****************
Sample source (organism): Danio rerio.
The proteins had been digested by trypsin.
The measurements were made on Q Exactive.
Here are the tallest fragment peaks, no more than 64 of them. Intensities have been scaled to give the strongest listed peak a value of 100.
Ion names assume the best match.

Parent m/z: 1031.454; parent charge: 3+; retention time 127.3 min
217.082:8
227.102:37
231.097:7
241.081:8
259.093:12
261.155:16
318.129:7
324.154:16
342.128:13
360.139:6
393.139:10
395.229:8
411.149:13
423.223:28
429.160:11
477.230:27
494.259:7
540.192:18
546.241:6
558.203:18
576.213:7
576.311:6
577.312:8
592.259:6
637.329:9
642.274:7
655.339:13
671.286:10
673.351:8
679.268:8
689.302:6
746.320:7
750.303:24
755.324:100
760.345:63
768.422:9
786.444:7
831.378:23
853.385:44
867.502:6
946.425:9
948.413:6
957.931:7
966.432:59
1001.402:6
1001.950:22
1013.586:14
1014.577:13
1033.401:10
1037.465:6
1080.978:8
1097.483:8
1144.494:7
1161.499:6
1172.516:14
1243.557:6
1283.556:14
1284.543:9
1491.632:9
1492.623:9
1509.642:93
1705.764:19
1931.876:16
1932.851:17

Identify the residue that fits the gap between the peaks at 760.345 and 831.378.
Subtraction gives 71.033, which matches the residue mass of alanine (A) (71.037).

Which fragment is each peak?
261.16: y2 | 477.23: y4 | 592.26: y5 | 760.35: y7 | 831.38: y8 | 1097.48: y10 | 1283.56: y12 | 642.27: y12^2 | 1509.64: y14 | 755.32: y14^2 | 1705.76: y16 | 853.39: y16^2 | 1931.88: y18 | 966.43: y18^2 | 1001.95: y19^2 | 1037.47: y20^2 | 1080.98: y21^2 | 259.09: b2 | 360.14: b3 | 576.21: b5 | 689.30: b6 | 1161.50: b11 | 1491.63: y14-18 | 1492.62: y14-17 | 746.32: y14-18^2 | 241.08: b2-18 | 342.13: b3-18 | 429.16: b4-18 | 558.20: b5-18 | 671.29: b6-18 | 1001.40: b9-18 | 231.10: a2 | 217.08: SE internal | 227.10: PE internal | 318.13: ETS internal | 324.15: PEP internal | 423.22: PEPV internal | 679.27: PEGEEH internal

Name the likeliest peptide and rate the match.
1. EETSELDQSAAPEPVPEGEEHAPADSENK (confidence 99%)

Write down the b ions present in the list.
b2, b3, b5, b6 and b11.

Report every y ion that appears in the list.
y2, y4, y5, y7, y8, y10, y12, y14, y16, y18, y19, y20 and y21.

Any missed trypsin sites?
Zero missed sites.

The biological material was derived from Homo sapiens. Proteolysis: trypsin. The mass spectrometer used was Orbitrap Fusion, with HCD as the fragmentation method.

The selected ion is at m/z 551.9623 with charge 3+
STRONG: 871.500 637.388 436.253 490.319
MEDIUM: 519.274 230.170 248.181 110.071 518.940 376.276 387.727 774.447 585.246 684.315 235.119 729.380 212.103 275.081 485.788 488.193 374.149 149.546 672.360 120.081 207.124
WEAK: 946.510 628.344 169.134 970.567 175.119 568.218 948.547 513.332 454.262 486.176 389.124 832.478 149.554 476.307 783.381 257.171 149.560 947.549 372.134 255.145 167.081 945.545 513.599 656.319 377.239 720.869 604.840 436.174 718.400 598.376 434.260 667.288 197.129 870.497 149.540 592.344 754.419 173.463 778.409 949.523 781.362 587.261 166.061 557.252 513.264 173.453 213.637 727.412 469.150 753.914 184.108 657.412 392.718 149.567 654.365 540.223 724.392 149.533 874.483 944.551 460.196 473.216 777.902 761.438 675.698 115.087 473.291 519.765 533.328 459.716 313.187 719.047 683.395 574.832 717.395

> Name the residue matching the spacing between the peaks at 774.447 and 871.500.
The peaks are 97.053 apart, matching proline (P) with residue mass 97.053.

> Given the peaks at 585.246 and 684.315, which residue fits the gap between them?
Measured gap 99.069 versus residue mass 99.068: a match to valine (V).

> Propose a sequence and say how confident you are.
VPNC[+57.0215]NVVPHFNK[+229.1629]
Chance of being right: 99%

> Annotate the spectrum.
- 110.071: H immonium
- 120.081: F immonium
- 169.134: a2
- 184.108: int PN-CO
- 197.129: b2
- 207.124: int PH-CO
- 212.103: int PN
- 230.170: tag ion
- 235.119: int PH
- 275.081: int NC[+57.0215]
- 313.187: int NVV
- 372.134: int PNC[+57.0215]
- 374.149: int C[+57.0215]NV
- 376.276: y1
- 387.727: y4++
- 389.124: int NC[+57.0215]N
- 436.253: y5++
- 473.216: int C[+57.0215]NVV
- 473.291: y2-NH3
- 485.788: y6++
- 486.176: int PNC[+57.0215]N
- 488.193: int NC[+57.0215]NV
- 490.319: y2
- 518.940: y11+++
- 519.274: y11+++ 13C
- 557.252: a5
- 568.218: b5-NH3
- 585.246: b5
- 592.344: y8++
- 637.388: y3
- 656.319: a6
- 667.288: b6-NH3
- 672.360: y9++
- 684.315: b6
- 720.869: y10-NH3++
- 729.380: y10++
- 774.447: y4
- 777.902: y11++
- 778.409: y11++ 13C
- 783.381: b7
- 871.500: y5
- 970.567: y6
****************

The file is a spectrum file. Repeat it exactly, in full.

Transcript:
Sample source (organism): Danio rerio.
The proteins had been digested by trypsin.
The measurements were made on Q Exactive.
Here are the tallest fragment peaks, no more than 64 of them. Intensities have been scaled to give the strongest listed peak a value of 100.
Ion names assume the best match.

Parent m/z: 1031.454; parent charge: 3+; retention time 127.3 min
217.082:8
227.102:37
231.097:7
241.081:8
259.093:12
261.155:16
318.129:7
324.154:16
342.128:13
360.139:6
393.139:10
395.229:8
411.149:13
423.223:28
429.160:11
477.230:27
494.259:7
540.192:18
546.241:6
558.203:18
576.213:7
576.311:6
577.312:8
592.259:6
637.329:9
642.274:7
655.339:13
671.286:10
673.351:8
679.268:8
689.302:6
746.320:7
750.303:24
755.324:100
760.345:63
768.422:9
786.444:7
831.378:23
853.385:44
867.502:6
946.425:9
948.413:6
957.931:7
966.432:59
1001.402:6
1001.950:22
1013.586:14
1014.577:13
1033.401:10
1037.465:6
1080.978:8
1097.483:8
1144.494:7
1161.499:6
1172.516:14
1243.557:6
1283.556:14
1284.543:9
1491.632:9
1492.623:9
1509.642:93
1705.764:19
1931.876:16
1932.851:17

Identify the residue that fits the gap between the peaks at 760.345 and 831.378.
Subtraction gives 71.033, which matches the residue mass of alanine (A) (71.037).

Which fragment is each peak?
261.16: y2 | 477.23: y4 | 592.26: y5 | 760.35: y7 | 831.38: y8 | 1097.48: y10 | 1283.56: y12 | 642.27: y12^2 | 1509.64: y14 | 755.32: y14^2 | 1705.76: y16 | 853.39: y16^2 | 1931.88: y18 | 966.43: y18^2 | 1001.95: y19^2 | 1037.47: y20^2 | 1080.98: y21^2 | 259.09: b2 | 360.14: b3 | 576.21: b5 | 689.30: b6 | 1161.50: b11 | 1491.63: y14-18 | 1492.62: y14-17 | 746.32: y14-18^2 | 241.08: b2-18 | 342.13: b3-18 | 429.16: b4-18 | 558.20: b5-18 | 671.29: b6-18 | 1001.40: b9-18 | 231.10: a2 | 217.08: SE internal | 227.10: PE internal | 318.13: ETS internal | 324.15: PEP internal | 423.22: PEPV internal | 679.27: PEGEEH internal

Name the likeliest peptide and rate the match.
1. EETSELDQSAAPEPVPEGEEHAPADSENK (confidence 99%)

Write down the b ions present in the list.
b2, b3, b5, b6 and b11.

Report every y ion that appears in the list.
y2, y4, y5, y7, y8, y10, y12, y14, y16, y18, y19, y20 and y21.

Any missed trypsin sites?
Zero missed sites.

The biological material was derived from Homo sapiens. Proteolysis: trypsin. The mass spectrometer used was Orbitrap Fusion, with HCD as the fragmentation method.

The selected ion is at m/z 551.9623 with charge 3+
STRONG: 871.500 637.388 436.253 490.319
MEDIUM: 519.274 230.170 248.181 110.071 518.940 376.276 387.727 774.447 585.246 684.315 235.119 729.380 212.103 275.081 485.788 488.193 374.149 149.546 672.360 120.081 207.124
WEAK: 946.510 628.344 169.134 970.567 175.119 568.218 948.547 513.332 454.262 486.176 389.124 832.478 149.554 476.307 783.381 257.171 149.560 947.549 372.134 255.145 167.081 945.545 513.599 656.319 377.239 720.869 604.840 436.174 718.400 598.376 434.260 667.288 197.129 870.497 149.540 592.344 754.419 173.463 778.409 949.523 781.362 587.261 166.061 557.252 513.264 173.453 213.637 727.412 469.150 753.914 184.108 657.412 392.718 149.567 654.365 540.223 724.392 149.533 874.483 944.551 460.196 473.216 777.902 761.438 675.698 115.087 473.291 519.765 533.328 459.716 313.187 719.047 683.395 574.832 717.395

> Name the residue matching the spacing between the peaks at 774.447 and 871.500.
The peaks are 97.053 apart, matching proline (P) with residue mass 97.053.

> Given the peaks at 585.246 and 684.315, which residue fits the gap between them?
Measured gap 99.069 versus residue mass 99.068: a match to valine (V).

> Propose a sequence and say how confident you are.
VPNC[+57.0215]NVVPHFNK[+229.1629]
Chance of being right: 99%

> Annotate the spectrum.
- 110.071: H immonium
- 120.081: F immonium
- 169.134: a2
- 184.108: int PN-CO
- 197.129: b2
- 207.124: int PH-CO
- 212.103: int PN
- 230.170: tag ion
- 235.119: int PH
- 275.081: int NC[+57.0215]
- 313.187: int NVV
- 372.134: int PNC[+57.0215]
- 374.149: int C[+57.0215]NV
- 376.276: y1
- 387.727: y4++
- 389.124: int NC[+57.0215]N
- 436.253: y5++
- 473.216: int C[+57.0215]NVV
- 473.291: y2-NH3
- 485.788: y6++
- 486.176: int PNC[+57.0215]N
- 488.193: int NC[+57.0215]NV
- 490.319: y2
- 518.940: y11+++
- 519.274: y11+++ 13C
- 557.252: a5
- 568.218: b5-NH3
- 585.246: b5
- 592.344: y8++
- 637.388: y3
- 656.319: a6
- 667.288: b6-NH3
- 672.360: y9++
- 684.315: b6
- 720.869: y10-NH3++
- 729.380: y10++
- 774.447: y4
- 777.902: y11++
- 778.409: y11++ 13C
- 783.381: b7
- 871.500: y5
- 970.567: y6